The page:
“Then we can imagine how this might reinforce or enhance weight bias that we know plays out when these students become physicians. We know that physicians, much like the general population, often hold negative attitudes toward people they perceive as having excess weight … and this has been shown to have a negative impact on the doctor-patient relationship and the quality of care.”

“What worries me is the idea of an environment where students carrying their own pre-existing biases into medical school and into the anatomy lab are then equipped with new perceptions that people with overweight and obesity … are more difficult to work with, harder to learn from, and unhealthy,” says Goss.

“Then we can imagine how this might reinforce or enhance weight bias that we know plays out when these students become physicians,” she continues. “We know that physicians, much like the general population, often hold negative attitudes toward people they perceive as having excess weight … and this has been shown to have a negative impact on the doctor-patient relationship and the quality of care.”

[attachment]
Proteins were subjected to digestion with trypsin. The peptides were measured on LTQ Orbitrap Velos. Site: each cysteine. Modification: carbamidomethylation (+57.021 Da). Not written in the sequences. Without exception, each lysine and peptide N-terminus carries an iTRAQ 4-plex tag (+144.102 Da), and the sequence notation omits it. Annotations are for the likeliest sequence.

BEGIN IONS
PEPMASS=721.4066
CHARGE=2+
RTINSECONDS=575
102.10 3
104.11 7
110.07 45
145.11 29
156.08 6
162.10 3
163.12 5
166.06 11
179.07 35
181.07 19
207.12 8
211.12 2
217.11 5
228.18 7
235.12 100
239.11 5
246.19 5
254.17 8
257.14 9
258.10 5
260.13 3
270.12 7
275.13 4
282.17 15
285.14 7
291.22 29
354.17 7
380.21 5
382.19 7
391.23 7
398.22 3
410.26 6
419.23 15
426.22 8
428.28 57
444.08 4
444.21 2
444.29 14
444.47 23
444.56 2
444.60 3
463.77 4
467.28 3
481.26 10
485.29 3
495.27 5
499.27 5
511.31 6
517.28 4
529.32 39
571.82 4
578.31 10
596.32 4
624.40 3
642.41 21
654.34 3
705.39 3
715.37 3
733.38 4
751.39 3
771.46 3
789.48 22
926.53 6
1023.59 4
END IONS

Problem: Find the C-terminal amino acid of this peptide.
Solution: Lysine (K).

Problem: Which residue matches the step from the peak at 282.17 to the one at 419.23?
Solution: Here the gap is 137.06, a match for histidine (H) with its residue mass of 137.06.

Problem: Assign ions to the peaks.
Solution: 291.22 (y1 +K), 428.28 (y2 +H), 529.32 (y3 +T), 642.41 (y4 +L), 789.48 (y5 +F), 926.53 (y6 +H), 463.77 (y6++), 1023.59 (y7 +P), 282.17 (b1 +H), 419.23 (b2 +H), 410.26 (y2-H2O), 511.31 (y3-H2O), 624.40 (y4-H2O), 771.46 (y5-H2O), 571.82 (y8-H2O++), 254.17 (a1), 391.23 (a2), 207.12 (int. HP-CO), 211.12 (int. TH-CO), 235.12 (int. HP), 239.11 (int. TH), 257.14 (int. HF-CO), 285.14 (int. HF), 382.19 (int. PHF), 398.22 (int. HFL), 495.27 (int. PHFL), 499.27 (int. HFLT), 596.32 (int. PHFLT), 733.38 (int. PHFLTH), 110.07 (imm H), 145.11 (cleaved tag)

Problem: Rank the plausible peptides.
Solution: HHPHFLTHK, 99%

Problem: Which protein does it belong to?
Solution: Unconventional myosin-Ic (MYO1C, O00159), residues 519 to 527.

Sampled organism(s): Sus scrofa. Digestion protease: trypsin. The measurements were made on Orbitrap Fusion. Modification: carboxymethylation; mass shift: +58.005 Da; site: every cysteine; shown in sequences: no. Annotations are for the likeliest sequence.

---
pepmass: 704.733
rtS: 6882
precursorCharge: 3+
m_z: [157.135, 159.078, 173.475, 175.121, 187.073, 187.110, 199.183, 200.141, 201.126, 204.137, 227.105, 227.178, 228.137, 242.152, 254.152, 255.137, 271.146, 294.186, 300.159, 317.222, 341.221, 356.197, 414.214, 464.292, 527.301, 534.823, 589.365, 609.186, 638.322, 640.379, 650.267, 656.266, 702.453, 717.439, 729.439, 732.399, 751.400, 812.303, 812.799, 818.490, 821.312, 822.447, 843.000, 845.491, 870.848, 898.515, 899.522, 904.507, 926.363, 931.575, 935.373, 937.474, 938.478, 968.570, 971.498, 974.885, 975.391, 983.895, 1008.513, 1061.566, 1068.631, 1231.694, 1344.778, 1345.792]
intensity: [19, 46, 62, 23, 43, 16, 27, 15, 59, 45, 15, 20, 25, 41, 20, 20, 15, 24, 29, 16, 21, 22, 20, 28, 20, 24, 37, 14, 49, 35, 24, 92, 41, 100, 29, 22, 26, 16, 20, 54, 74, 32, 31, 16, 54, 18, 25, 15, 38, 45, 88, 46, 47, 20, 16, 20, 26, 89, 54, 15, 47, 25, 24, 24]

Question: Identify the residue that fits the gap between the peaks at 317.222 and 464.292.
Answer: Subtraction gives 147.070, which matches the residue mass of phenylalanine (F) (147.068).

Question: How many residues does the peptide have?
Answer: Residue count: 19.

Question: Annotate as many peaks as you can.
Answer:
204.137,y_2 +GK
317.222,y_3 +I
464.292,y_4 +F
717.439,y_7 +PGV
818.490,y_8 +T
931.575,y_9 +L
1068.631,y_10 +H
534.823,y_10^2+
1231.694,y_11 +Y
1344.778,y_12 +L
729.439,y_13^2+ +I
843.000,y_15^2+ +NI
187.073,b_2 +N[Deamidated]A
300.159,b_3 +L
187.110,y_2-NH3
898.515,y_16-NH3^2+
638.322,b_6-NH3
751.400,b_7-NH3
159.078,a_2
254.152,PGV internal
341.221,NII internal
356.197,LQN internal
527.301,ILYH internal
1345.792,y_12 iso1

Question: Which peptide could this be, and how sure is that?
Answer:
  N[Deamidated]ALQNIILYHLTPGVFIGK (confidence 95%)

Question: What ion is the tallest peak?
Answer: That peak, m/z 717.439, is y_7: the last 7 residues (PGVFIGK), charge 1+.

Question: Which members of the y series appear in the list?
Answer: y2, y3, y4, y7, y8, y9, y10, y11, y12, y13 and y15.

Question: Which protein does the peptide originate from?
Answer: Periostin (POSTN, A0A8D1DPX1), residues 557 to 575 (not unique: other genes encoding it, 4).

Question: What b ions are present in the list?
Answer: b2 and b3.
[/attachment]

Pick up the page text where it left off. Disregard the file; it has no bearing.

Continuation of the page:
One intervention that Goss hopes could change this prophecy is to include more sensitivity and weight-neutral education into early medical school curriculums to redirect how students see these bodies in the lab. As for the donation programs, both Schmitt and McArthur say that they’ve seen increasing requests for higher-weight donors by researchers at their institutions. However, neither the UC system or University of Minnesota plans right now to expand their weight criteria.

To see change, Strings says it will be important for those who oppose body-donation biases to speak up. “We should be willing to approach the medical establishment with the demands that they end the use of BMI or any weight limits because they are discriminatory against the majority of the [US] population,” Strings says. “We must be willing to demand that they revise these policies full scale.”